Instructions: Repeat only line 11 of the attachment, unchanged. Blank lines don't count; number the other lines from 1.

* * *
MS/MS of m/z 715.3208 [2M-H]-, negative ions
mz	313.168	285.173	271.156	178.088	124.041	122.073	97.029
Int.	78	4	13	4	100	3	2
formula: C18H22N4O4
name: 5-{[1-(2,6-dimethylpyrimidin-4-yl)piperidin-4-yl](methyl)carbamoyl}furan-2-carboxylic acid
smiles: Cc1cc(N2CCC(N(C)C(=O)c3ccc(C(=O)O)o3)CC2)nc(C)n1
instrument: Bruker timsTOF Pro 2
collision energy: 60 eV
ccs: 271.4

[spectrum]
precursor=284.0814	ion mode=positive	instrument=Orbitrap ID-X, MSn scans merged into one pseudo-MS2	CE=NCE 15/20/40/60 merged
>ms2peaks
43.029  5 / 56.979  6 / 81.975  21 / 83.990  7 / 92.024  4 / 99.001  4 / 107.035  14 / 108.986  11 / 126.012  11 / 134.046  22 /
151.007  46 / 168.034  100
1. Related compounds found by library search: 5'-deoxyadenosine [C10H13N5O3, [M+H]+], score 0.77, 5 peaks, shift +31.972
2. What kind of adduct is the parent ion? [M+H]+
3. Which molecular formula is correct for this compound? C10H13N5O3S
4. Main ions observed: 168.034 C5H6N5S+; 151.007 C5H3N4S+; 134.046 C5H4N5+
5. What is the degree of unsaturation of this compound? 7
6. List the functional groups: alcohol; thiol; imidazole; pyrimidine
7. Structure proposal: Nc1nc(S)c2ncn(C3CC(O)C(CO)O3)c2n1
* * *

precursor=284.0814	ion mode=positive	instrument=Orbitrap ID-X, MSn scans merged into one pseudo-MS2	CE=NCE 15/20/40/60 merged